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Cooper Davis Act aims to prevent fentanyl deaths

16-year-old Cooper Davis is remembered as an adventurous and outgoing kid. He was into a lot of extreme sports. 

His mother, Libby Davis of Shawnee, Kansas, said that she and her husband Randy would watch him with “one eye cracked open.” 

“Just cause, you know, in his mind there was nothing that was too high or too fast,” she explained in a Friday interview with Fox News Digital. “He loved life.” 

His parents, who work in the medical field, knew he had been using some marijuana recreationally, but did their best to try to curtail that use. 

“We were not aware that he had ever used anything that resembled a pill before,” she said.

Her son was hanging out with his girlfriend and three other boys at a friend’s house last year.

One of the friends had purchased what they believed to be two Percocet pills from a Missouri dealer using Snapchat.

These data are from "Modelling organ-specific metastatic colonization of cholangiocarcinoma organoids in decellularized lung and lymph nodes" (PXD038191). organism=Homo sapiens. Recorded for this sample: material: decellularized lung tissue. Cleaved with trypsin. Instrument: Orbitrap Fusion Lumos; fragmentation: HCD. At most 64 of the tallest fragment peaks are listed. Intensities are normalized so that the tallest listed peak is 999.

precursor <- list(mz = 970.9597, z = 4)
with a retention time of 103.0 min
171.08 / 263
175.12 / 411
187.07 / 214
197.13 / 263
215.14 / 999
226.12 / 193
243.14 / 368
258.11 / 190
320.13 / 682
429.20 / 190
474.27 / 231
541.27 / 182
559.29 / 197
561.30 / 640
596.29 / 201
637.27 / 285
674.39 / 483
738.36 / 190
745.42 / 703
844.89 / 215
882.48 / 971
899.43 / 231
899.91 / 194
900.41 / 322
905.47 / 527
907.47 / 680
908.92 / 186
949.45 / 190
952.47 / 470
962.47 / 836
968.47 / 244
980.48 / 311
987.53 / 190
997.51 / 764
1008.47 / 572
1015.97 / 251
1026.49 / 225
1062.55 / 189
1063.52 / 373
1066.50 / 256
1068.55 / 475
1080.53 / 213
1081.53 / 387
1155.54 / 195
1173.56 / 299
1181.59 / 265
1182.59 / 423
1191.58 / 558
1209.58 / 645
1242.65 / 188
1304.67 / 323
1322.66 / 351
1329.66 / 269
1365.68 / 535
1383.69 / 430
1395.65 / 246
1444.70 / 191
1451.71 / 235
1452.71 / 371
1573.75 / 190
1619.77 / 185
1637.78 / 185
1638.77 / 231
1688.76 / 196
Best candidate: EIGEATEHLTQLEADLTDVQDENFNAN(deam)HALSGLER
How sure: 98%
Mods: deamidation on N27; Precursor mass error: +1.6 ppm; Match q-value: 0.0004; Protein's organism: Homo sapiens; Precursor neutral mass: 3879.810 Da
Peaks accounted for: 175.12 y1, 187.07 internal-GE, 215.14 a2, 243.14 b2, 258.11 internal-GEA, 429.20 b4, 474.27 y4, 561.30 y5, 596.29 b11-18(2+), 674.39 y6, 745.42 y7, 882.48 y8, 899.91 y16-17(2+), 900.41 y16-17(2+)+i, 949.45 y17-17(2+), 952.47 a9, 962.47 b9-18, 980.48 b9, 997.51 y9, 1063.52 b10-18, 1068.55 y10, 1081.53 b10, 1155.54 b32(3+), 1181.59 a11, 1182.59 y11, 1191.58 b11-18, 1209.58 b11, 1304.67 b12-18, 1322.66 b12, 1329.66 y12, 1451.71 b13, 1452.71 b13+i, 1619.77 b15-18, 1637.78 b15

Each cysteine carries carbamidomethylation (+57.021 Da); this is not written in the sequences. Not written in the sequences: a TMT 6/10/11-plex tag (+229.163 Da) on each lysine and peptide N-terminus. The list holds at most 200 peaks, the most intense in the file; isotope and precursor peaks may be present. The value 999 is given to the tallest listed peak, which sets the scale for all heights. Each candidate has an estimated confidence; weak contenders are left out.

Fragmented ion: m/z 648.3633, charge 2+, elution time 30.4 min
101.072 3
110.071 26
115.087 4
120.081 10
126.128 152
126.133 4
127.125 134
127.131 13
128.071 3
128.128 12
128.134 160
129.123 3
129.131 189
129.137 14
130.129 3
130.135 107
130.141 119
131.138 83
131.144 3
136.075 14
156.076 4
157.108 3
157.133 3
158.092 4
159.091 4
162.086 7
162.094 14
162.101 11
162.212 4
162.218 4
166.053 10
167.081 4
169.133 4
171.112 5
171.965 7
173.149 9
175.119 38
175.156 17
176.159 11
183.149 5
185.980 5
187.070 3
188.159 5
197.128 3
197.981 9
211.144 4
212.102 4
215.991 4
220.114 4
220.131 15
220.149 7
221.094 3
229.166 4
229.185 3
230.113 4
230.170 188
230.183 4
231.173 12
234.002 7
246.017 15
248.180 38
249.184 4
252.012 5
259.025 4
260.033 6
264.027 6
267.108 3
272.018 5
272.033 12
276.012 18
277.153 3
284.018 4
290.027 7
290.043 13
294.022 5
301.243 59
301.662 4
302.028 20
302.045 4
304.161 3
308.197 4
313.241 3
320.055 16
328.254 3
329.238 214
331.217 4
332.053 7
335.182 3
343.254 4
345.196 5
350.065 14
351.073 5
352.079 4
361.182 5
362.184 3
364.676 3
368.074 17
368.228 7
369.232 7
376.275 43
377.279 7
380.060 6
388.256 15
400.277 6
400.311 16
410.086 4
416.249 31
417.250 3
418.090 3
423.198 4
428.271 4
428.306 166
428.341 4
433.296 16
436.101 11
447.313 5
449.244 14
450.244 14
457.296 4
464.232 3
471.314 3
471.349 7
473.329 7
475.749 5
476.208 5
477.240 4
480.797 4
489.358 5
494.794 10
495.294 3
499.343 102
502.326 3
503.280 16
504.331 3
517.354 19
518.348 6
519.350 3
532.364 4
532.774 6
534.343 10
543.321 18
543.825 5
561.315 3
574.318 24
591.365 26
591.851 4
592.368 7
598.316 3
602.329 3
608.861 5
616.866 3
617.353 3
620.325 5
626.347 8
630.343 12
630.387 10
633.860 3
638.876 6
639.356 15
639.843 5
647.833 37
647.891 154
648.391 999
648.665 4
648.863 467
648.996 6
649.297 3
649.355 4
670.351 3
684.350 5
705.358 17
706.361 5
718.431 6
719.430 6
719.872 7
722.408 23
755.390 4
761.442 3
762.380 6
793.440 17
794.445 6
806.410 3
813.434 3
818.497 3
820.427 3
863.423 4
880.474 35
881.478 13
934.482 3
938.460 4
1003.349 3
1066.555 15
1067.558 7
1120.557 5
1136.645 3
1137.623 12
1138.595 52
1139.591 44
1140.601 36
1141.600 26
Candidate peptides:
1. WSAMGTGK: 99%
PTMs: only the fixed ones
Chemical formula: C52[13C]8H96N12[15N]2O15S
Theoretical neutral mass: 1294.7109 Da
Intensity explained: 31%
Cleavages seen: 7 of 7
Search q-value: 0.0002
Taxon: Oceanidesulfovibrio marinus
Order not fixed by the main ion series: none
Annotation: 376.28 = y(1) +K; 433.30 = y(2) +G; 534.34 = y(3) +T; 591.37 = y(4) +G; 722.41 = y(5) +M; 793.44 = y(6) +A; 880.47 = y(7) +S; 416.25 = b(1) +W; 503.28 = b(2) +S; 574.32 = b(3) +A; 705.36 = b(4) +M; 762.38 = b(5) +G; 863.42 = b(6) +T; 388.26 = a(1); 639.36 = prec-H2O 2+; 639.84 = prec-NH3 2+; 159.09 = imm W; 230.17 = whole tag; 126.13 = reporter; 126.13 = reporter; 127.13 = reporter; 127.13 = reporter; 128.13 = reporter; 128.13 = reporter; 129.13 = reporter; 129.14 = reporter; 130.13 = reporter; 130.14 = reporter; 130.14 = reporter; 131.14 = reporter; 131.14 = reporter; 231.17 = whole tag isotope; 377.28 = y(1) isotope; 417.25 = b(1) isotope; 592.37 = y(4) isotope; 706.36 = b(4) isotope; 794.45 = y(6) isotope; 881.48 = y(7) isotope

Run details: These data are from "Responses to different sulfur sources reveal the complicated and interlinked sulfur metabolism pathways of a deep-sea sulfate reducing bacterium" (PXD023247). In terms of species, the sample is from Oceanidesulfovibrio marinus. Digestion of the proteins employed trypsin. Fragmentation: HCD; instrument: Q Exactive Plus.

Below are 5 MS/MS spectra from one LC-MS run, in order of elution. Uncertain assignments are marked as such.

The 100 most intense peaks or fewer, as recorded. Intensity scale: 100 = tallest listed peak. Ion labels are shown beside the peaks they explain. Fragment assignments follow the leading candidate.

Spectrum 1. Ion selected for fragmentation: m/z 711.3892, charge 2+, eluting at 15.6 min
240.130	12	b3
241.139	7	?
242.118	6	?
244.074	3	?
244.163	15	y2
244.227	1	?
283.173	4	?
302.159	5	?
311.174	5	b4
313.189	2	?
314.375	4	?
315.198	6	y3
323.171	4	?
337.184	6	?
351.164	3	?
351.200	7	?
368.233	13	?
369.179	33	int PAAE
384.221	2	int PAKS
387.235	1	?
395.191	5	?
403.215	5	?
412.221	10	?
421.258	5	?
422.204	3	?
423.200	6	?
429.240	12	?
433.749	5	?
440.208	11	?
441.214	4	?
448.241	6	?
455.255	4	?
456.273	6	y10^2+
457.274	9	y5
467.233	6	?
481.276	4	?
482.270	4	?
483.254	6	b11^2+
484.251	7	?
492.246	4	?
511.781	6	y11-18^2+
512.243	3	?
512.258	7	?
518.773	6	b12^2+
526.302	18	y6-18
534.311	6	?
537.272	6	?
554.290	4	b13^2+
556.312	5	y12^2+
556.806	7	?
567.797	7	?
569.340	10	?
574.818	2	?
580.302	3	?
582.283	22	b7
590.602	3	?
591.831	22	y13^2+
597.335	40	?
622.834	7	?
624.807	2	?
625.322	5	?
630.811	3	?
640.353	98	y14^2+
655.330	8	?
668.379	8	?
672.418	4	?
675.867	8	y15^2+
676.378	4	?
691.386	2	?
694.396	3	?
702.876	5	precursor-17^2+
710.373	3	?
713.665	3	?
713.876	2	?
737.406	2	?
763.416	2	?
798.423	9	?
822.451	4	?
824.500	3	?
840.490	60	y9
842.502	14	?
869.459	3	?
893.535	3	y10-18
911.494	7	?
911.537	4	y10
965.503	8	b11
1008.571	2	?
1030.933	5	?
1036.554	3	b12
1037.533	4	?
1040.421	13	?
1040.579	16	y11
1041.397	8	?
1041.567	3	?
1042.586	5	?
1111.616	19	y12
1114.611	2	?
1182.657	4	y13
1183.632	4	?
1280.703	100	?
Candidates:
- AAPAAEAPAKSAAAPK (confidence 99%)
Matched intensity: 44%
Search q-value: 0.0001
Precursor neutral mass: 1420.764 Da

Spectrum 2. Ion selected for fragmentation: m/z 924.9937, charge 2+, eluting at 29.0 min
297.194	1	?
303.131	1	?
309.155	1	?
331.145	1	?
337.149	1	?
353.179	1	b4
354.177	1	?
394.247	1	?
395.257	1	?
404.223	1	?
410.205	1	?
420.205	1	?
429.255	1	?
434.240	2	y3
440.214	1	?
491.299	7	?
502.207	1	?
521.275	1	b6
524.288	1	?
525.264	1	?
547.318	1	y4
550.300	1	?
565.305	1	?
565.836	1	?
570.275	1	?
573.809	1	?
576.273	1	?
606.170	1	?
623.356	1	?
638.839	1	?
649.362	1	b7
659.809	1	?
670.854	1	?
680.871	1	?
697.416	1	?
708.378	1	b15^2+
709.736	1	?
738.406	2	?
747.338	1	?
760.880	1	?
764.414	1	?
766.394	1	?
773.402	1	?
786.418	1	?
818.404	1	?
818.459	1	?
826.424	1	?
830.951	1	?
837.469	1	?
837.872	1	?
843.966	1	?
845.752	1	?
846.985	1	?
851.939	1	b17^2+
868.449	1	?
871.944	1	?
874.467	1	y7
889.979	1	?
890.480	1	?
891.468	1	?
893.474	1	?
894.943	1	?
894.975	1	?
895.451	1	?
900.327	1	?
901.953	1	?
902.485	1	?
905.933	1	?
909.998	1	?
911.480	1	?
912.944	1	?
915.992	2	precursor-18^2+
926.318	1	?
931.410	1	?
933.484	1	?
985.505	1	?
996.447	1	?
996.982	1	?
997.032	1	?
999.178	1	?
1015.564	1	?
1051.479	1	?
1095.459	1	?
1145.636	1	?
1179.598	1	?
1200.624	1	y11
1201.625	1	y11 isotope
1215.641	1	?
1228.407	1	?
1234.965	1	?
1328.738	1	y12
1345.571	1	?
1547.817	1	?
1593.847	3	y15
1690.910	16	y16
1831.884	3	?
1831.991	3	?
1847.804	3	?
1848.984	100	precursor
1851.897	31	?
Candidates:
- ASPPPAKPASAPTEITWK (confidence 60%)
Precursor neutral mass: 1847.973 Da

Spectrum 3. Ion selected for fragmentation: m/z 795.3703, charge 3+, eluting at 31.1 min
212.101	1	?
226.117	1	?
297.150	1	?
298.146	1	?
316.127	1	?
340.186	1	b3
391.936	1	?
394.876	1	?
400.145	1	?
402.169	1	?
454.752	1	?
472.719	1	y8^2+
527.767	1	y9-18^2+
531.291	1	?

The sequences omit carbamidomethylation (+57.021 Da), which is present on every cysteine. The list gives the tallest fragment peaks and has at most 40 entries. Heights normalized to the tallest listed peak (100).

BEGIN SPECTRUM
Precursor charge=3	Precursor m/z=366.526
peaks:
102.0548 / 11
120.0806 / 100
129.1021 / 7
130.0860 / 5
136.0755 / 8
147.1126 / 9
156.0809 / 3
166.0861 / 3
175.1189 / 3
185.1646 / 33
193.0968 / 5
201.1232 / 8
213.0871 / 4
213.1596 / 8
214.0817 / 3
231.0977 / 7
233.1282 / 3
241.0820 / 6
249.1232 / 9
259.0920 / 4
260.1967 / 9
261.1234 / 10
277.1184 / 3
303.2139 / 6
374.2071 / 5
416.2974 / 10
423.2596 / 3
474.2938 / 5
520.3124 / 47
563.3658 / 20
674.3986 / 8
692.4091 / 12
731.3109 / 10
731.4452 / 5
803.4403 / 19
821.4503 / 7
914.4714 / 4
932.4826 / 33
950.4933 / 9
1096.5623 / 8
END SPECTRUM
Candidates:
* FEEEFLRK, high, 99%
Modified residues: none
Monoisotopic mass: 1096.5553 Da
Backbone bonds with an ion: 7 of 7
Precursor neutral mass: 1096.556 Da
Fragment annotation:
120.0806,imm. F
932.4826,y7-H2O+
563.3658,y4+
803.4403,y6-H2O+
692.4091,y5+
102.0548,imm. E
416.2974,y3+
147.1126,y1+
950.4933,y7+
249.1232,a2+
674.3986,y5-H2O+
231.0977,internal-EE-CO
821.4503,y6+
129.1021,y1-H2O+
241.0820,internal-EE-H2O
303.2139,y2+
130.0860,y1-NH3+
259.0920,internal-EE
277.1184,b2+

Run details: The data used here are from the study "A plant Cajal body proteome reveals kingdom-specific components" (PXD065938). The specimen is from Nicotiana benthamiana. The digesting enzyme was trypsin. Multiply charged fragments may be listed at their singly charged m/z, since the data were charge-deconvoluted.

They shared the blue pills – Cooper took half of one – not knowing that they were fake and laced with the synthetic opioid fentanyl

While Cooper’s friends survived, he did not. 

Davis and her husband received a call from Shawnee police saying that their son was having a medical emergency, and headed to his location. 

“By the time we got there, they had already been working him, basically, for about 40 minutes,” she added. 

Davis was transported to the emergency room, but efforts to revive him were unsuccessful. A toxicology report revealed that there was no Percocet in the pill.

Following their son’s death, the Davis family made “Keepin’ Clean for Coop” bumper stickers and started the Cooper Davis Memorial Foundation, with the mission of spreading awareness around the dangers of counterfeit pills – and the aim of saving lives.